Sir Thomas Stamford Bingley Raffles FRS

There was a brief interlude when Java was under British rule with Sir Stamford Raffles as Lieutenant Governor. Raffles is best remembered for founding Singapore. He was also co-founder of the Zoological Society of London and its first president. A biography of Raffles by Victoria Glendinning appeared last year (reviewed here).

Memorial to Olivia Mariamne Raffles née Devenish
Bogor Botanical Gardens (Wikimedia Commons)

Raffles' sojourn on Java ended in misfortune: his first wife Olivia died there in November 1814. Raffles erected a memorial to Olivia in the Bogor Botanical Gardens. In the following year Raffles was relieved from his post.

Moonrat (Echinosorex gymnura) drawn by J Briois
Raffles Collection, British Library

In London Raffles was knighted and elected FRS, but his next posting, to Bencoolen on Sumatra, was in essence a demotion. However, with time on his hands, he could devote more of his zeal to natural history. Several species are named after him as is a genus of parasitic plants, Rafflesia, known for their smell as corpse flowers. The moonrat was described by Raffles in a "Descriptive Catalogue of a Zoological Collection, made on account of the Honourable East India Company, in the Island of Sumatra and its Vicinity, etc." (Trans Linnean Soc London 1821; 13: 239-74).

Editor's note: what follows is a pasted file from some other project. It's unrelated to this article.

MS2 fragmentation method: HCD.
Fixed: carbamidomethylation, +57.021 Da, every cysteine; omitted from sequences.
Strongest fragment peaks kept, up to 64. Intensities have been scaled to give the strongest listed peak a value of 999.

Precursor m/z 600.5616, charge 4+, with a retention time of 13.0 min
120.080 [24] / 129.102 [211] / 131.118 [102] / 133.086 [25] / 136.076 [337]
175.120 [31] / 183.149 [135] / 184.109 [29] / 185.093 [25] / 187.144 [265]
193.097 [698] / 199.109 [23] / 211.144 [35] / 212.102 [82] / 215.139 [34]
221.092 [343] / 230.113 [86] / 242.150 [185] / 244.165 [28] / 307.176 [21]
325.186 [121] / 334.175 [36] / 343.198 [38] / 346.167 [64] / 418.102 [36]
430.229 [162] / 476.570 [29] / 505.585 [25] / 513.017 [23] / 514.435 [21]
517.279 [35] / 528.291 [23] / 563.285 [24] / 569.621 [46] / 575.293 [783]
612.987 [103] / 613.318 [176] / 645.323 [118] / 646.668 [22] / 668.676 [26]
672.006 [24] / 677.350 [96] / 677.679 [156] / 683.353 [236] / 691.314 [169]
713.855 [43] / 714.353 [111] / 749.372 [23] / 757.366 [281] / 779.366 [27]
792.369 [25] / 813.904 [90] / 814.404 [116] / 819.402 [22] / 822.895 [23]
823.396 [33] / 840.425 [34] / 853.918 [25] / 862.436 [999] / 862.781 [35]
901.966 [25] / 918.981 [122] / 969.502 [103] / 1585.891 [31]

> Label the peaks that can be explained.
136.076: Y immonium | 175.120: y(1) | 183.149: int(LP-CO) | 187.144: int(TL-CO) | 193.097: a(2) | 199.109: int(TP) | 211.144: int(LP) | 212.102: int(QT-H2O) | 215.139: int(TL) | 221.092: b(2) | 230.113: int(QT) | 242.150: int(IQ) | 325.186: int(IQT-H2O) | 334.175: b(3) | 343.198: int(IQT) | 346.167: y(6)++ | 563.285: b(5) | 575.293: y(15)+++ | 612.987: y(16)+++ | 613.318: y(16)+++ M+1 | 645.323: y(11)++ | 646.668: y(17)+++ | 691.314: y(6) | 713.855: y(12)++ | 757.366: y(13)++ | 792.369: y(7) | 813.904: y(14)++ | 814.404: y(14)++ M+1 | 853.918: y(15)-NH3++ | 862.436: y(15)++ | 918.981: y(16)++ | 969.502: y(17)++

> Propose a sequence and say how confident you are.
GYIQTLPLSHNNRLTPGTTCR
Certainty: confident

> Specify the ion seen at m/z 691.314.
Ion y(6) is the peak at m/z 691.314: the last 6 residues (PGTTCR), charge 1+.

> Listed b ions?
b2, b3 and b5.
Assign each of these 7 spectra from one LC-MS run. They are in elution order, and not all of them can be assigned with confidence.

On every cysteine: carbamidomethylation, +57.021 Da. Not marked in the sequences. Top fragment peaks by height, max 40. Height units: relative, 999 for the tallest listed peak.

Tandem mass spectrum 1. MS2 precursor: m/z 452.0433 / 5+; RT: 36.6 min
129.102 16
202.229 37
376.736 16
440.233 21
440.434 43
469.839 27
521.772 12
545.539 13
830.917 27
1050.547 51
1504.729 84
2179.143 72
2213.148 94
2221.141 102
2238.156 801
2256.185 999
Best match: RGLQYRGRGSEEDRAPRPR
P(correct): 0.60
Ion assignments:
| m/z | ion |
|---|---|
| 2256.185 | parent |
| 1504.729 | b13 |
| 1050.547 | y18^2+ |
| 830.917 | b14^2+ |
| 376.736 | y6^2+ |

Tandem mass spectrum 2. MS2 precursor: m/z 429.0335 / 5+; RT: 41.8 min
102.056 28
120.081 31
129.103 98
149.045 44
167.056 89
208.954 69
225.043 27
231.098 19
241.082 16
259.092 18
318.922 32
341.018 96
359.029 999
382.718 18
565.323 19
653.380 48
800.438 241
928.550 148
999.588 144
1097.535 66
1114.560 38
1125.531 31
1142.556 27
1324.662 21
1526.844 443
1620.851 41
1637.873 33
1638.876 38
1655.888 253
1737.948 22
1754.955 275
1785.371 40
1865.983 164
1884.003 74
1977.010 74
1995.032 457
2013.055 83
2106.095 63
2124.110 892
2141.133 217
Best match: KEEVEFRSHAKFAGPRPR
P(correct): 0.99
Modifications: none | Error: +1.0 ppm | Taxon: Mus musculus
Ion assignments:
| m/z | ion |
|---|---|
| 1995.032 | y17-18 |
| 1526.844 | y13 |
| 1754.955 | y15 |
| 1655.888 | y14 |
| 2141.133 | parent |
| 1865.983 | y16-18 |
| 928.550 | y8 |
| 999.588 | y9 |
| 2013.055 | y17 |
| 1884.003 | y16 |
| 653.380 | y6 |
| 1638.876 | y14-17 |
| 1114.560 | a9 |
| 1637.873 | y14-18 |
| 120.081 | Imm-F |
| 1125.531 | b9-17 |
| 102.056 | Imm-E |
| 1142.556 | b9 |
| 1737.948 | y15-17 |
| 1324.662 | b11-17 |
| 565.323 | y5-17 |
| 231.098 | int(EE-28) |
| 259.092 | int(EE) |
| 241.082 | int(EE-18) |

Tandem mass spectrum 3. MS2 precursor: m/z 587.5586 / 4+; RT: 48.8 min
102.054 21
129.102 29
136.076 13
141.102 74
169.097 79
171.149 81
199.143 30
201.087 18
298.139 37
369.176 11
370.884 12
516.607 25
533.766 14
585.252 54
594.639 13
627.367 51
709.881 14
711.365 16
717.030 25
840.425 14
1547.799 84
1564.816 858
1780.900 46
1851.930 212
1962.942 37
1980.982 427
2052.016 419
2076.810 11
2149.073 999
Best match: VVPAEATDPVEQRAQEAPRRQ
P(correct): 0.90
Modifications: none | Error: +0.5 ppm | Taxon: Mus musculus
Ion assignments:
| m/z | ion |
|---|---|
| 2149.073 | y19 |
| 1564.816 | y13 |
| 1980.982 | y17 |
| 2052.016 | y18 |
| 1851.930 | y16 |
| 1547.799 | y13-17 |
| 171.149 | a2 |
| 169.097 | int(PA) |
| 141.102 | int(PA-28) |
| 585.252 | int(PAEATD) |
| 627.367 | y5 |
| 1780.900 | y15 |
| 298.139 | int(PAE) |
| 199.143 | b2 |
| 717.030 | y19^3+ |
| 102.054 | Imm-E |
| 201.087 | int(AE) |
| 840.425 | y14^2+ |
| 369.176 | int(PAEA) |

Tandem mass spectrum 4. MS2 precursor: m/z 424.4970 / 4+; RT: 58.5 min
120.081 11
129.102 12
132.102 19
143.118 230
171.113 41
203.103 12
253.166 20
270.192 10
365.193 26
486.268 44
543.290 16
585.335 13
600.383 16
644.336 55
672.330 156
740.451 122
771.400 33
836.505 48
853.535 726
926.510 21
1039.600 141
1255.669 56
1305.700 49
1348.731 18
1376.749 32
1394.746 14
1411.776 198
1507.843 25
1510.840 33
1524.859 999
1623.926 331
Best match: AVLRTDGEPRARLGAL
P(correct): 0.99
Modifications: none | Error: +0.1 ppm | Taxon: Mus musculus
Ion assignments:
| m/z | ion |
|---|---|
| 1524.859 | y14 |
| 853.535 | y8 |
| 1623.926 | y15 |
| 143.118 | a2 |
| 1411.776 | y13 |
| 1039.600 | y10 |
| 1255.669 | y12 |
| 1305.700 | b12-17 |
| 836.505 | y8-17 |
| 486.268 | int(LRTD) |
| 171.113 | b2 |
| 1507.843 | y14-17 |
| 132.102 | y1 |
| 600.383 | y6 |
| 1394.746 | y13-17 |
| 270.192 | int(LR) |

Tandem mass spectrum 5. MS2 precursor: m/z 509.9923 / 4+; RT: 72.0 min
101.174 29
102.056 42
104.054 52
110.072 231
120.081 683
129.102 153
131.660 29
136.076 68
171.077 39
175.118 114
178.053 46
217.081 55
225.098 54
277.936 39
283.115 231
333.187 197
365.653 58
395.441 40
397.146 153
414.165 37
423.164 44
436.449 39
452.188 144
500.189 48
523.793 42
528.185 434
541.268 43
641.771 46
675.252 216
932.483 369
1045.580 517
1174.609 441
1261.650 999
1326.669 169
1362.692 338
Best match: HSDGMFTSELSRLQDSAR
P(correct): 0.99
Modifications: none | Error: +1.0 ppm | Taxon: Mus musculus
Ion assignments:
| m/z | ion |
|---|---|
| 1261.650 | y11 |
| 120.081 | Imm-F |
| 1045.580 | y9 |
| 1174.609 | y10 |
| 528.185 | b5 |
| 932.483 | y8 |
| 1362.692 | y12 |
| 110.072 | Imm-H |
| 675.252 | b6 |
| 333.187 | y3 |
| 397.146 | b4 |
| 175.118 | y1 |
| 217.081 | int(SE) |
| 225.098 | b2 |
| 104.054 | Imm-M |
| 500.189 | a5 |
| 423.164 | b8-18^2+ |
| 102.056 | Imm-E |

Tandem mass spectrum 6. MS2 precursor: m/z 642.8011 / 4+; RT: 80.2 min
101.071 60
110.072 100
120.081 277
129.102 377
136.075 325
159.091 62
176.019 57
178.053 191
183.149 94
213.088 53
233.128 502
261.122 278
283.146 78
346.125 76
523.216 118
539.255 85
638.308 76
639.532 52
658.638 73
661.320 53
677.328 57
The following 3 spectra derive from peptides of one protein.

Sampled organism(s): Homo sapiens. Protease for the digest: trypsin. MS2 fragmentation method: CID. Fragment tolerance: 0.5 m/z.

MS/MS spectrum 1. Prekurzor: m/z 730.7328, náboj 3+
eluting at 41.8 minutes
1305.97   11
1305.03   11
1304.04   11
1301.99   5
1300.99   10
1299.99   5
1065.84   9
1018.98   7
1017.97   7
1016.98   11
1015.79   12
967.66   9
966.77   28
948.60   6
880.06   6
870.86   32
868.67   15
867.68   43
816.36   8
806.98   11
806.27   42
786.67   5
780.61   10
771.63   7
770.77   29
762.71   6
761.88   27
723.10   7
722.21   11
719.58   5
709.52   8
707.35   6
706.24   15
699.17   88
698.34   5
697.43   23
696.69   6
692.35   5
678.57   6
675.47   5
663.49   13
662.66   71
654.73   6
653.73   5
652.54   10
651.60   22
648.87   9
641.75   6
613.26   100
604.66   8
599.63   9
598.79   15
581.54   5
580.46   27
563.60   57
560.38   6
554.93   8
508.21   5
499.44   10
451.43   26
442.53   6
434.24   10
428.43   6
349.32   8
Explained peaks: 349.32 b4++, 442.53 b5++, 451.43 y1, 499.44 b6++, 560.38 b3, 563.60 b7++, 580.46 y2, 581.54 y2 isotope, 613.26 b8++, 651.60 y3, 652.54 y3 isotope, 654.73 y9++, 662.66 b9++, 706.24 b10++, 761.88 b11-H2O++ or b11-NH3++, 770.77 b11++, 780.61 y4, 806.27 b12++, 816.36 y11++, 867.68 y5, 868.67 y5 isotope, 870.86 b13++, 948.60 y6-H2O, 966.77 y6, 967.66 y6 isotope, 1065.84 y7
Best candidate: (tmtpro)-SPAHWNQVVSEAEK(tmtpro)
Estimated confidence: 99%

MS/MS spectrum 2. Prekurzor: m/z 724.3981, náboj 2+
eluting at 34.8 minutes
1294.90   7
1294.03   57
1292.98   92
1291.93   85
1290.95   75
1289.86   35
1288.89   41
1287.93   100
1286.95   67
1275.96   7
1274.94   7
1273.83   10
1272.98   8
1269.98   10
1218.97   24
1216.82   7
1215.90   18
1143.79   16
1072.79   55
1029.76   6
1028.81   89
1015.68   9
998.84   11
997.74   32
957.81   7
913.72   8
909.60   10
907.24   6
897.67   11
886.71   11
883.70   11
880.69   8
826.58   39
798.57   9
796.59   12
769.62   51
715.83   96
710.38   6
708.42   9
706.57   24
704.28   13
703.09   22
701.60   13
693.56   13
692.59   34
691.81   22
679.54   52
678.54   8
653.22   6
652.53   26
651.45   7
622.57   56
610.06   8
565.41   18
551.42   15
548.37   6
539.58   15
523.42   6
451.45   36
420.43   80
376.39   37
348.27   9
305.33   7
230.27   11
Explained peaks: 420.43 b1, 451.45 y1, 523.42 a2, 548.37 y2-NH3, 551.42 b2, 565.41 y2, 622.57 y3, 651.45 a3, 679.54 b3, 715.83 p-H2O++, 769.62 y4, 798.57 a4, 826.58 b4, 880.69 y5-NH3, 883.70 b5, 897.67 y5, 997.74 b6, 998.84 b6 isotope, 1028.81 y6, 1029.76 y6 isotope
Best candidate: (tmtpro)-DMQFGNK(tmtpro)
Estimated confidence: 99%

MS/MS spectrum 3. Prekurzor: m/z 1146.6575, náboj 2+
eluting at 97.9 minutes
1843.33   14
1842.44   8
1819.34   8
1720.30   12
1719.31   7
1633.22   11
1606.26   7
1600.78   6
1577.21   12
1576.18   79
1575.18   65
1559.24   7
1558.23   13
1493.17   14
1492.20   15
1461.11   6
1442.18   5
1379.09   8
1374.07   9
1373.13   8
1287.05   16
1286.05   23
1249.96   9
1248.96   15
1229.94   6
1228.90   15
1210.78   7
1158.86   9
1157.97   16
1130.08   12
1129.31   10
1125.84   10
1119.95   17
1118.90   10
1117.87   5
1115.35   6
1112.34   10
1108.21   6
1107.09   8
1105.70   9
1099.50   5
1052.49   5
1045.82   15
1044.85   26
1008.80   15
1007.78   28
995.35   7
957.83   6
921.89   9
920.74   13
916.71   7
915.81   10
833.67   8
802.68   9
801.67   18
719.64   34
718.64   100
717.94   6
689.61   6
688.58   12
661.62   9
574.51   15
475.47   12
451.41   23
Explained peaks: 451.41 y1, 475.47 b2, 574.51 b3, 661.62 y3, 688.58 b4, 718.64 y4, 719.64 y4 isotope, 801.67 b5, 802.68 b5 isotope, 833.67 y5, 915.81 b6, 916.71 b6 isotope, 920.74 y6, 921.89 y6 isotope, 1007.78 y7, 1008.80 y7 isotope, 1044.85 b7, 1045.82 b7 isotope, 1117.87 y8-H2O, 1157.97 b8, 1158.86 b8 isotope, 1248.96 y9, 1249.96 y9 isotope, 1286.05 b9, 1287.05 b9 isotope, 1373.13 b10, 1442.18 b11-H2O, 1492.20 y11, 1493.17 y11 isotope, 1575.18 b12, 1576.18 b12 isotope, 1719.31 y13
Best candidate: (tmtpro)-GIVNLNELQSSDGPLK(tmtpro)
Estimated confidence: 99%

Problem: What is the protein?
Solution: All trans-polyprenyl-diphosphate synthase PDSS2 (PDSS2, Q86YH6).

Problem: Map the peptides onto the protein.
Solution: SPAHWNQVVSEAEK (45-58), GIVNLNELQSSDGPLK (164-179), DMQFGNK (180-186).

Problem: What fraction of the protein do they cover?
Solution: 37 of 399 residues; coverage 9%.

Apart from Hubrecht there is only one paper on placentation in the subfamily Galericinae, which comprises the moonrat and other gymnures (here).